delayed for up to 12 days.
Its incidence is between 10 and 30 percent.
Head pain is dramatically positional; it
begins when the patient sits or stands
upright; there is relief upon reclining or with
Nausea and stiff neck often accompany
headache, and occasional patients report
blurred vision, photophobia, tinnitus, and
Loss of cerebrospinal fluid (CSF)
volume decreases the brain's
supportive cushion, so that when a
patient is upright there is probably
dilation and tension placed on the
brain's anchoring structures,
Treatment with intravenous caffeine
sodium benzoate given over a few
minutes as a 500-mg dose will
promptly terminate headache in 75
percent of patients;
Following seemingly trivial head
injuries and particularly after rear- end
motor vehicle collisions, many patients
report varying combinations of
headache, dizziness, vertigo, and
Anxiety, irritability and difficulty with
concentration are other hallmarks of
Temporal (giant cell) arteritis is an
inflammatory disorder of arteries that
frequently involves the extra cranial carotid
This is a common disorder of the elderly;
its average annual incidence is 77:100,000 in
individuals aged 50 and older.
Typical presenting symptoms include
headache, polymyalgia rheumatica (Chap.
319), jaw claudication, fever, and weight
loss. Headache is the dominant symptom
and often appears in association with
malaise and muscle aches.
A male-dominated (4:1) syndrome, cough
headache is characterized by transient,
severe head pain upon coughing, bending,
lifting, sneezing, or stooping. Head pain
persists for seconds to a few minutes.
Headache is usually diffuse but is
lateralized in about one-third of patients.
The incidence of serious intracranial
structural anomalies causing this condition
is about 25 percent; the Arnold-Chiari
malformation (Chap. 373) is a common
Many patients with migraine note that
attacks of headache may be
provoked by sustained physical
exertion, such as during the third
mile of a 5-mile run.
Such headaches build up over
hours, in contrast to cough
The term effort migraine has been
used for this syndrome to avoid the
ambiguous term exertional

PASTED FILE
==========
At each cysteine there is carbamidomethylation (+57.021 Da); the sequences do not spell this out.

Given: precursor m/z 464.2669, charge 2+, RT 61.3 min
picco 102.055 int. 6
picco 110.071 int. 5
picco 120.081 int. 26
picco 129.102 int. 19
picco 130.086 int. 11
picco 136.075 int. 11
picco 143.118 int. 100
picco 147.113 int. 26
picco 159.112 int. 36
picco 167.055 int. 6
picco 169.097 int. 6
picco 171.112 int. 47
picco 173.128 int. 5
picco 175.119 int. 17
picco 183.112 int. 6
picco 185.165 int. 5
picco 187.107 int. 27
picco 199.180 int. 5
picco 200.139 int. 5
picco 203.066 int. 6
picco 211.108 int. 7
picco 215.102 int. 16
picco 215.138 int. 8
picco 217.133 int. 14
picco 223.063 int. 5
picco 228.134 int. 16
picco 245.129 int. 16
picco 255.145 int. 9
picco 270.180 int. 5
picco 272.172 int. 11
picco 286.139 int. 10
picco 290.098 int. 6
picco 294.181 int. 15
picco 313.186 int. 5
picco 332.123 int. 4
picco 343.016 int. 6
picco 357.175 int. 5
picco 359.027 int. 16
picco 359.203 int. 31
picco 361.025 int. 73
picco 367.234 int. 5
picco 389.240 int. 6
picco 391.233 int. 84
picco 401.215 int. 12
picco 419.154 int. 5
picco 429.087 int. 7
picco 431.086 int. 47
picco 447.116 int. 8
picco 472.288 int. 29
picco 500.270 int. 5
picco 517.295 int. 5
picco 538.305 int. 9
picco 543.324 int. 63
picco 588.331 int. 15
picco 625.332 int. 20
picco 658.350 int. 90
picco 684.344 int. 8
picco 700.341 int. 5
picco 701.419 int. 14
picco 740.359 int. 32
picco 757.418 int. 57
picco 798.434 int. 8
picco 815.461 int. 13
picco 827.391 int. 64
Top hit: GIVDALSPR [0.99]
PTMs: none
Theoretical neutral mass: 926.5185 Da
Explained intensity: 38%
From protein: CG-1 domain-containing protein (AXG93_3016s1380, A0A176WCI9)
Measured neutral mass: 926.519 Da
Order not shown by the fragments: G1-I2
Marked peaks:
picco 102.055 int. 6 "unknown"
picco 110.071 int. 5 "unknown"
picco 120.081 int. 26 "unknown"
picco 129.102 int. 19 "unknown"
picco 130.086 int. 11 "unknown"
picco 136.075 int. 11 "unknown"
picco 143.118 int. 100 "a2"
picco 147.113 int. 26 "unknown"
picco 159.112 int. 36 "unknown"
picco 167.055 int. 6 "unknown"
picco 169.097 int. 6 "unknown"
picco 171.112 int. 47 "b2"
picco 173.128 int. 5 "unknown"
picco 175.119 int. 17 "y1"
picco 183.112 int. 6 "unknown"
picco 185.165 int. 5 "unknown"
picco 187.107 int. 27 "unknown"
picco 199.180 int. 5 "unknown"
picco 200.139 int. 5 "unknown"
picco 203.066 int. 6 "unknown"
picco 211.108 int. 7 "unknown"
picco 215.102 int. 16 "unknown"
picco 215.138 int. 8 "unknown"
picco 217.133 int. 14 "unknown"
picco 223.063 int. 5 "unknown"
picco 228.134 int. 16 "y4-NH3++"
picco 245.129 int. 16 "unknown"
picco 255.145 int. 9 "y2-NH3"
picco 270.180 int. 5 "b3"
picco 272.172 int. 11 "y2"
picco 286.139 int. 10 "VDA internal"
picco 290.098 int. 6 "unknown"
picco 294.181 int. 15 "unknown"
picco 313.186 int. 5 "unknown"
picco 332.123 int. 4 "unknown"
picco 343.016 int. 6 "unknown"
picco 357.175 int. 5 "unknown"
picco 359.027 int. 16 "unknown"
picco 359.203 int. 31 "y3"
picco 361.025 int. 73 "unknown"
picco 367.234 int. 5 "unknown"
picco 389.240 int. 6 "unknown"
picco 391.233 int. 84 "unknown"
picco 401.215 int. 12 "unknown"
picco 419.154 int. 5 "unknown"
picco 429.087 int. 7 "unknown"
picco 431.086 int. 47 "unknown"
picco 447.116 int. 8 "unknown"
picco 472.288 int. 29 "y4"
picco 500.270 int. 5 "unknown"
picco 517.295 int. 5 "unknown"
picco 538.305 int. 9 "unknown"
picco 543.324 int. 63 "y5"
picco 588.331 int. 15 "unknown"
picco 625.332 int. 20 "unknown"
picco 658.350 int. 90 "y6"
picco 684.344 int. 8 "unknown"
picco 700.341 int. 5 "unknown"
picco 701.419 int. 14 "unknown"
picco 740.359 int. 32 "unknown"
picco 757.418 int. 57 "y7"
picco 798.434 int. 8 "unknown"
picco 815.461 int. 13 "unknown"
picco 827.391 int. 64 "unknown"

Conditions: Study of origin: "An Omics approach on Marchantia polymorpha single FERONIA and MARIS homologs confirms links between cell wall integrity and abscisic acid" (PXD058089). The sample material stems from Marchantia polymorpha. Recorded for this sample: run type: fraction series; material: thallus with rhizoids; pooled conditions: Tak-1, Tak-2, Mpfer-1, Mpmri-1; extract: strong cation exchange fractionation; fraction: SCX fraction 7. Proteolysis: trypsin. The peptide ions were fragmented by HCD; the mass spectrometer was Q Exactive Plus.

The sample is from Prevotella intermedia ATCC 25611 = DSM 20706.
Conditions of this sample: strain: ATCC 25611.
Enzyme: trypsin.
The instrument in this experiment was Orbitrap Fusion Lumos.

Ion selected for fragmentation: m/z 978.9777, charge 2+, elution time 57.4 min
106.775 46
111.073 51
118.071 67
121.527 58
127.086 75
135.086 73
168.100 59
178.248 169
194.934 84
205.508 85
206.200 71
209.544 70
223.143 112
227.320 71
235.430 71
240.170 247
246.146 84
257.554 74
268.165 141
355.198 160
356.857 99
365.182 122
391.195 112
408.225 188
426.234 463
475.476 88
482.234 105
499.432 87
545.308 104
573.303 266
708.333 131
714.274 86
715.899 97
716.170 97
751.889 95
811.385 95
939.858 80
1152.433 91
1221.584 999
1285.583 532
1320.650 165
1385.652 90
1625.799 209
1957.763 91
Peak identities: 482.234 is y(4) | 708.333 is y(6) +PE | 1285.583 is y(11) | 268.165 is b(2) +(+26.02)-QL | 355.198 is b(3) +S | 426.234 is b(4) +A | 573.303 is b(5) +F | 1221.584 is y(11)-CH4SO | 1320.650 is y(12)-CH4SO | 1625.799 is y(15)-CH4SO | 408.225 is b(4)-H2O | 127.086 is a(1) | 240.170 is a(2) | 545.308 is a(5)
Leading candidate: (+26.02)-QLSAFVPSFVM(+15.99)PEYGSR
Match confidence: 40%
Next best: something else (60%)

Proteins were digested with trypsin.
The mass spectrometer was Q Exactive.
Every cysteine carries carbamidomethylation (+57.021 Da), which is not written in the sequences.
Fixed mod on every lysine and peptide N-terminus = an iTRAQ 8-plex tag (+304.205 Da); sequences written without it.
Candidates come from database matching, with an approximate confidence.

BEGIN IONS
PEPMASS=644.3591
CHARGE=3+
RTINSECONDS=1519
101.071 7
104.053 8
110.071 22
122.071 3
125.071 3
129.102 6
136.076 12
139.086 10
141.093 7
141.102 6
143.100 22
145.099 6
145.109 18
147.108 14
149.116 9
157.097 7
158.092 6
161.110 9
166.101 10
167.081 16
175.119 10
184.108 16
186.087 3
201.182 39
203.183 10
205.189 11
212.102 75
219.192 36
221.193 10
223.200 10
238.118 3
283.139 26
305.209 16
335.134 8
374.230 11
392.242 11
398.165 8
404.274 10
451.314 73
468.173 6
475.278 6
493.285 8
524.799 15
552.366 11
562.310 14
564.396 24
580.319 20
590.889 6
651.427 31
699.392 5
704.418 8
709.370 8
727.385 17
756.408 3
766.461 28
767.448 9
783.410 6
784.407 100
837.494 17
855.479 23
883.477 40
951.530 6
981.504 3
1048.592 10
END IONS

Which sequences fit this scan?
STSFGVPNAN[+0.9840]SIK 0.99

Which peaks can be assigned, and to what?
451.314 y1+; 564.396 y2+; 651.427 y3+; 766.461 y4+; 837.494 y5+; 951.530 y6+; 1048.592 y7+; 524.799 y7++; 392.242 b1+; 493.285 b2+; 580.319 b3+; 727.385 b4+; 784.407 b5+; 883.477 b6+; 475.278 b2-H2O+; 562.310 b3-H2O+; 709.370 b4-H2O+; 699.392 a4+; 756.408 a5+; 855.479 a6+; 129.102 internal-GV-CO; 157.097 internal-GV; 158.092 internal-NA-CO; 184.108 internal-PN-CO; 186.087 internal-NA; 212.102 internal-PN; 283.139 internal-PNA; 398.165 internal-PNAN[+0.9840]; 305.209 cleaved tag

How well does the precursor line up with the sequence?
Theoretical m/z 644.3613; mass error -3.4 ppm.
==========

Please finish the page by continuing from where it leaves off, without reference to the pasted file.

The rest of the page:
This is another male-dominated (4:1)
syndrome. Attacks occur
periorgasmically, are very abrupt in
onset, and subside in a few minutes if
coitus is interrupted.
These are nearly always benign events
and usually occur sporadically; if they
persist for hours or are accompanied
by vomiting, subarachnoid hemorrhage
must be excluded (Chap. 366).
BRAIN TUMOR HEADACHE
About 30 percent of patients with brain tumors
consider headache to be their chief complaint.
The head pain syndrome is usually
nondescript¾an intermittent deep, dull aching of
moderate intensity, which may worsen with
exertion or change in position and may be
associated with nausea and vomiting.
This pattern of symptoms results from migraine
far more often than from brain tumor.
Headache of brain tumor disturbs sleep in about
10 percent of patients.
Vomiting that precedes the appearance of
headache by weeks is highly characteristic of
posterior fossa brain tumors. ®A detailed
discussion of brain tumors can be found in Chap.
Headache, clinically resembling that of brain
tumor, is a common presenting symptom of
pseudotumor cerebri, an unusual disorder of
raised intracranial pressure probably
resulting from impaired CSF absorption by
the arachnoid villi.
Transient visual obscurations, and
papilledema with enlarged blind spots and
loss of peripheral visual fields, are additional
manifestations. Most patients are young,
female, and obese.
HEADACHE CAUSED BY
There is hardly any illness that is never
manifested by headache; however, some illnesses
are characteristically associated with headache.
These include infectious mononucleosis, systemic
lupus erythematosus, chronic pulmonary failure
with hypercapnia (early morning headaches),
Hashimoto's thyroiditis, inflammatory bowel
Many of the illnesses associated with human
immunodeficiency virus, and the acute blood
pressure elevations that occur in
pheochromocytoma and in malignant
Approach to the Patient
In general, acute, severe headache with stiff
neck and fever suggests meningitis and without
fever suggests subarachnoid hemorrhage;
in the former case, lumbar puncture is
mandatory, whereas in the latter case a
neuroimaging procedure (CT) is the study of
Acute persistent headache and fever are often
the manifestations of an acute systemic viral
infection; if the neck is supple in such a patient,
lumbar puncture may be deferred.